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In re Marriage of Stein

Court of Appeals of Arizona, First Division

December 8, 2015

In re the Marriage of: JAY DAVID STEIN, Petitioner/Appellant,
v.
JILL LYNN STEIN, Respondent/Appellee

Editorial Note:

Counsel is cautioned to make an independent determination of the status of this case. This decision is subject to further appellate review. Motions for reconsideration or petitions for review to the Arizona Supreme Court may be pending.

Appeal from the Superior Court in Maricopa County. No. FC2012-003130. The Honorable Joseph P. Mikitish, Judge.

DePasquale & Schmidt, PC, Phoenix, By Mark J. DePasquale, Co-Counsel for Petitioner/Appellant.

Therese R. McElwee, PC, Phoenix, By Therese R. McElwee, Co-Counsel for Petitioner/Appellant.

Jill Lynn Stein, Scottsdale, Respondent/Appellee.

Presiding Judge Margaret H. Downie delivered the Opinion of the Court, in which Judge Patricia A. Orozco and Judge Maurice Portley joined.

OPINION

Page 709

Margaret H. Downie, Judge.

[¶1] Jay David Stein (" Father" ) appeals a child support order. Because he filed a timely request for findings of fact and conclusions of law, the family court was required to set forth the facts supporting its substantial deviation from the Child Support Guidelines (" Guidelines" ).[1] It did not do so. We therefore vacate the child support order and remand to the family court for additional findings.

FACTUAL AND PROCEDURAL BACKGROUND

[¶2] Father and Jill Lynn Stein (" Mother" ) married in 2005 and divorced in 2014. They have four minor children. Father's annual gross income exceeds $3 million. At the time of dissolution, Mother did not work outside the home. The parties signed a premarital agreement that stated neither party would receive spousal maintenance if they divorced.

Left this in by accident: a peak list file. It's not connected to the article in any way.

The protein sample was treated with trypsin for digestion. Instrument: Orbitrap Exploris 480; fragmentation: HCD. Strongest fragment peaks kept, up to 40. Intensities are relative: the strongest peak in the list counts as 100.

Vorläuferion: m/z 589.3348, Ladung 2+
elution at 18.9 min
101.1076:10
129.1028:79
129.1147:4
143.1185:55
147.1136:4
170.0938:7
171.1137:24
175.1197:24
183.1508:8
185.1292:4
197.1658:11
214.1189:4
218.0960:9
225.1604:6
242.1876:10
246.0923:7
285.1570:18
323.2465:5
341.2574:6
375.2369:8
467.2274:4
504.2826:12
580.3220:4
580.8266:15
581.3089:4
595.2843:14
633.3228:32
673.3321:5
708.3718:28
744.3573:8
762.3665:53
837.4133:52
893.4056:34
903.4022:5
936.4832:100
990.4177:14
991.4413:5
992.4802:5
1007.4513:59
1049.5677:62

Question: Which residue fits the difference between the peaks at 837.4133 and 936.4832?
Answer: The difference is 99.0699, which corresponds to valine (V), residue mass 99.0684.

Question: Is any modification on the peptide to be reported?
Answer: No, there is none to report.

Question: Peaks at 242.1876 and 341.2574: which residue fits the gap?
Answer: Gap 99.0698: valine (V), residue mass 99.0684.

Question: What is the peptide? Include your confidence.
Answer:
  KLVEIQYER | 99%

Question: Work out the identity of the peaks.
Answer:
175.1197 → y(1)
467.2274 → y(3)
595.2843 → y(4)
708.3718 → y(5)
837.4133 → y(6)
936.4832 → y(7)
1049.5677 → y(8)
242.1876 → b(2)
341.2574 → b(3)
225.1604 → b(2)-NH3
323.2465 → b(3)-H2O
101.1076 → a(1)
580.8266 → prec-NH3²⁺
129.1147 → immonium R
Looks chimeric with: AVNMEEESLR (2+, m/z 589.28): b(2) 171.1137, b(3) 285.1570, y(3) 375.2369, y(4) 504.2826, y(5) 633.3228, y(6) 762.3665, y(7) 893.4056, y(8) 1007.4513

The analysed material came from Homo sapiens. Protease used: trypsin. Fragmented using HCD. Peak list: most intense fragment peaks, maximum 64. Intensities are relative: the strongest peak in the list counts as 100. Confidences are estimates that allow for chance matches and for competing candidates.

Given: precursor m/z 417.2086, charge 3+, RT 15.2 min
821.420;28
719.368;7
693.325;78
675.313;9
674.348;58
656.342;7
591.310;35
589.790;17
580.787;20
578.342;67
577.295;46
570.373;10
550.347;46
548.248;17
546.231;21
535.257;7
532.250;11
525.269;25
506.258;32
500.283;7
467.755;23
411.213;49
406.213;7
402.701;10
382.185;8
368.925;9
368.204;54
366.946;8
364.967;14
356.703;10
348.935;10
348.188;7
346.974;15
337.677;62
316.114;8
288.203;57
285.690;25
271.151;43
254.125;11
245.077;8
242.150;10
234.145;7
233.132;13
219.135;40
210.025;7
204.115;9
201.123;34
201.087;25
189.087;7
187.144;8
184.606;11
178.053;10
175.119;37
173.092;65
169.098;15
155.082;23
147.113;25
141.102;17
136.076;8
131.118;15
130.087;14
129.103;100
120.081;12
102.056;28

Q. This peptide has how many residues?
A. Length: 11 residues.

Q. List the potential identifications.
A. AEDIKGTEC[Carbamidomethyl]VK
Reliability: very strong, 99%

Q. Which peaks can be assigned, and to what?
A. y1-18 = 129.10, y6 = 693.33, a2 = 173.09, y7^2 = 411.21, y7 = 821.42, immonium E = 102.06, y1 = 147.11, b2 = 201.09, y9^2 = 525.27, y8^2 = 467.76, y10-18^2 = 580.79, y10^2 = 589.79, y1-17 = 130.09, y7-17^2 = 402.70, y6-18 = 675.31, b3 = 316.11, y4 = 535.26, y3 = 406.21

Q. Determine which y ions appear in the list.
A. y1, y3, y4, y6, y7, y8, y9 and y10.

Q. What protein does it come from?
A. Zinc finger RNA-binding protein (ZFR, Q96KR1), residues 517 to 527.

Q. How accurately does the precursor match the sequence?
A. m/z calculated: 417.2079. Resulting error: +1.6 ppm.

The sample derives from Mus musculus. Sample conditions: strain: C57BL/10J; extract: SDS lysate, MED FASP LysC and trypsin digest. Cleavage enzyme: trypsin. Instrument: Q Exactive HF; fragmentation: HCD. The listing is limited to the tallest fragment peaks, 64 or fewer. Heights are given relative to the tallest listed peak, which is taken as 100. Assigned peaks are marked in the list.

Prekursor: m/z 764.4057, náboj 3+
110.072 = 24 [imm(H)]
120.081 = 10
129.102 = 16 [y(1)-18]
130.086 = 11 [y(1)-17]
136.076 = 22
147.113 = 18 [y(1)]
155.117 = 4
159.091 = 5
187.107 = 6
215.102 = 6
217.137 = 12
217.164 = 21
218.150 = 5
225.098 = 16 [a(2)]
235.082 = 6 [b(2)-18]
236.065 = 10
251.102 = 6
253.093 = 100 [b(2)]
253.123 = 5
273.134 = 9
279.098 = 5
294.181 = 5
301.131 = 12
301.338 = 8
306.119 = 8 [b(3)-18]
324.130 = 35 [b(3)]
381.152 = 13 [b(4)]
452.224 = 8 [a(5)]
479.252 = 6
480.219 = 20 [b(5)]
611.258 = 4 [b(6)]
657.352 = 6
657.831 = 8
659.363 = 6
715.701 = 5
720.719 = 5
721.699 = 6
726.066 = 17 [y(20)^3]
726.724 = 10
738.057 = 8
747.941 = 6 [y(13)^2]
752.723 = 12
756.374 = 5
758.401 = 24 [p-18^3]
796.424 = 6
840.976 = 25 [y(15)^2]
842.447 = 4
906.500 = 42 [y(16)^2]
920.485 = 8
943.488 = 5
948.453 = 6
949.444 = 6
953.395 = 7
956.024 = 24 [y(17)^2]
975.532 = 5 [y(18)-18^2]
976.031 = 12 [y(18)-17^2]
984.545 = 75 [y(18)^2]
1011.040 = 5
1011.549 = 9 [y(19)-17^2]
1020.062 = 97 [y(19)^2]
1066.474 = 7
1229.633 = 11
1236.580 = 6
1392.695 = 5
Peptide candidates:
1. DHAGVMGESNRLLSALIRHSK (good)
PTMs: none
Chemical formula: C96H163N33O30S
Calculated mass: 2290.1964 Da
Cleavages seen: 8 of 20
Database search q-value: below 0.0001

[¶3] Before trial, Father made a request for findings of fact and conclusions of law. The family court subsequently entered a decree that, among other things, awarded Father sole legal decision-making authority and named him the primary residential parent. Mother received limited supervised parenting time consisting of one afternoon per week and one overnight on alternating weekends. Father is responsible for 90% of the supervision costs associated with Mother's parenting time.

[¶4] The court concluded that a deviation from the Guidelines was appropriate and ordered Father to pay child support to Mother in the sum of $7500 per month. Father moved for additional findings of fact and a new trial. The family court denied the motion for new trial and granted the request for additional findings only as to the attorneys' fees awarded to Mother. This timely ...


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